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Published January 29th 2014
A unique outback experience in the SA Riverland
The popular Major Mitchell cockatoo can be found at Gluepot. Restricted to arid and semi-arid inland areas of Australia and vulnerable in Queensland, it requires extensive woodlands to survive. Image courtesy Duncan McKenzie.
Do you want an outback experience where you can do more than go for bushwalks or laze around the campsite? Want to learn more about the environment? Gluepot Reserve (north of the Riverland in SA) offers a range of environmental education courses held from March to September each year. Or you can just camp at any of their unpowered campsites in this unique and timeless area of outback Australia.
Gluepot Reserve is a 3.5 hr journey from Adelaide through the picturesque Riverland area which boasts plenty of wineries, historic towns and great picnic spots. The River Murray is perfect for house boating, fishing, canoeing, skiing and swimming.
The lush green landscapes of vineyards and citrus groves of the Riverland suddenly give way to red dirt and mallee scrub as you leave the main road 15 kms north of Waikerie. Gluepot Reserve is a further 50 kms away through several gates via a well graded dirt track. Image by writer.
The 54,000ha Gluepot Reserve is part of the largest block of intact mallee left in eastern Australia. It has diverse vegetation which supports 190 species of birds (18 of them nationally threatened), 53 species of reptiles and 12 species of bats.
One of the lizards that can be found at Gluepot Reserve. Image courtesy Duncan McKenzie.
All roads at Gluepot can be used by two-wheel drive vehicles. Camping is minimal impact; only gas fires are permitted and all rubbish must be carried off site with you. You need to bring your own water, as only a limited amount for washing up is supplied. Gluepot also has many fine walking trails, ranging in length from 850m up to 14kms.
The shy Malleefowl are now considered a threatened species but may be seen at Gluepot. They build a ground nest about a half-metre high, consisting of an egg chamber with compost and an insulating layer of sand on top. Before the arrival of Europeans, the Malleefowl was common over large areas of Australia.
Gluepot's 3 designated camping areas (Babbler, Bellbird and Sitella) have around 16-19 unpowered sites with 'drop-toilet' facilities. All campsites offer shade and provide ample space for a couple of large tents and a vehicle. I was surprised at just how quiet at night my campsite was; the only sound was the gentle rustle of the wind through the trees. The remoteness of this location and the lack of light pollution made the stars appear even brighter than usual.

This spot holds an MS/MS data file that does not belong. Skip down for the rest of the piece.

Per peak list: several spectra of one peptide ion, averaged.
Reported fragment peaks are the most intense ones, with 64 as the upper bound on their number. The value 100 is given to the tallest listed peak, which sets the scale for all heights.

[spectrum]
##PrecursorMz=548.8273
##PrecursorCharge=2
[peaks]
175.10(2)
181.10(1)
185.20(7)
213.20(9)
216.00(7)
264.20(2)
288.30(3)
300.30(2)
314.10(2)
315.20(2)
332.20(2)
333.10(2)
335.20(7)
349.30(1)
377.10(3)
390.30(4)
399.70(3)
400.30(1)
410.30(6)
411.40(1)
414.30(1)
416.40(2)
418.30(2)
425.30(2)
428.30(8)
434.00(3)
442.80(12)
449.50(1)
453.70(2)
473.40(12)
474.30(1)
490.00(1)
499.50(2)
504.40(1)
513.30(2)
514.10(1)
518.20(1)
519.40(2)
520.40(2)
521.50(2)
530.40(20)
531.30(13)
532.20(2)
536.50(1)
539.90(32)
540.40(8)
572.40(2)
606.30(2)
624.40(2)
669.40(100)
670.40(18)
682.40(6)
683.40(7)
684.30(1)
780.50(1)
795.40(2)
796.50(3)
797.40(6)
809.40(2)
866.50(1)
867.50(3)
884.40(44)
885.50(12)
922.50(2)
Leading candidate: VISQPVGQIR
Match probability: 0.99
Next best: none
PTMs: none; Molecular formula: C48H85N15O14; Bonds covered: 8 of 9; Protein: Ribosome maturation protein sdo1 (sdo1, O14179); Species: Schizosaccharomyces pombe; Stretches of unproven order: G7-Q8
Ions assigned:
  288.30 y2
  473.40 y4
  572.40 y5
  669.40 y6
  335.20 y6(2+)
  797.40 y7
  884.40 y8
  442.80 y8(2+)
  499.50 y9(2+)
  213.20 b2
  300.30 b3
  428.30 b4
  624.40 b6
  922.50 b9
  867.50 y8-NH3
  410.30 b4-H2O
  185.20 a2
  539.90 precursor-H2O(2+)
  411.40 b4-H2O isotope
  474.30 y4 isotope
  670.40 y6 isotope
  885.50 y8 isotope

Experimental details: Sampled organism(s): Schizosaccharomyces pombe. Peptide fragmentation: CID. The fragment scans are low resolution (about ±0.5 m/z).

My campsite in the Babbler area at Gluepot Reserve. Image by writer.
Environmental education courses Gluepot Reserve offers a range of 2-3 day environmental education courses which include nature photography, bats, botanical illustration, GPS & GIS, reptiles, mallee vegetation, painting, bird watching and bird banding. You can download a pdf of the course brochure here.
Bird Banding Course Last October I tried the bird banding course whilst camping at Gluepot for two nights. Even though I'm not an avid bird watcher I still enjoyed the course as it offered a 'hands on' experience. It was also an opportunity for me to meet a range of people from diverse backgrounds, some of whom had travelled from interstate to do the course. We learnt how to catch, band, measure and weigh each bird. The age, sex, species, location, date and method of capture were all recorded; this information is vital to help monitor bird population, migration and feeding habits. The two day course was conducted by bird-banding expert Wally Klau and included information about the history of bird banding in Australia, methods of capture and the types of permits required.
The resident expert bird bander Wally Klau with a red-capped Robin in hand. Previously a train driver, Wally has banded over 700 birds, but who's counting? Image by writer.
Gluepot is not only a haven for birds; there are also a wide range of native mammals present including euros, possums, dunnarts and kangaroos. Native Australian frogs, skinks, geckos and legless lizards can also be spotted around the site. Gluepot Reserve helps to protect these species by conducting a feral control program to reduce fox and goat numbers.
The appropriately named Rainbow bee-eater. Image courtesy Duncan McKenzie.
After the 2 day course I left Gluepot feeling satisfied that I had spent an interesting weekend in a unique part of Australia whilst learning a bit more about our native wildlife along the way. For an escape into nature in a timeless part of the country, I can highly recommend Gluepot Reserve.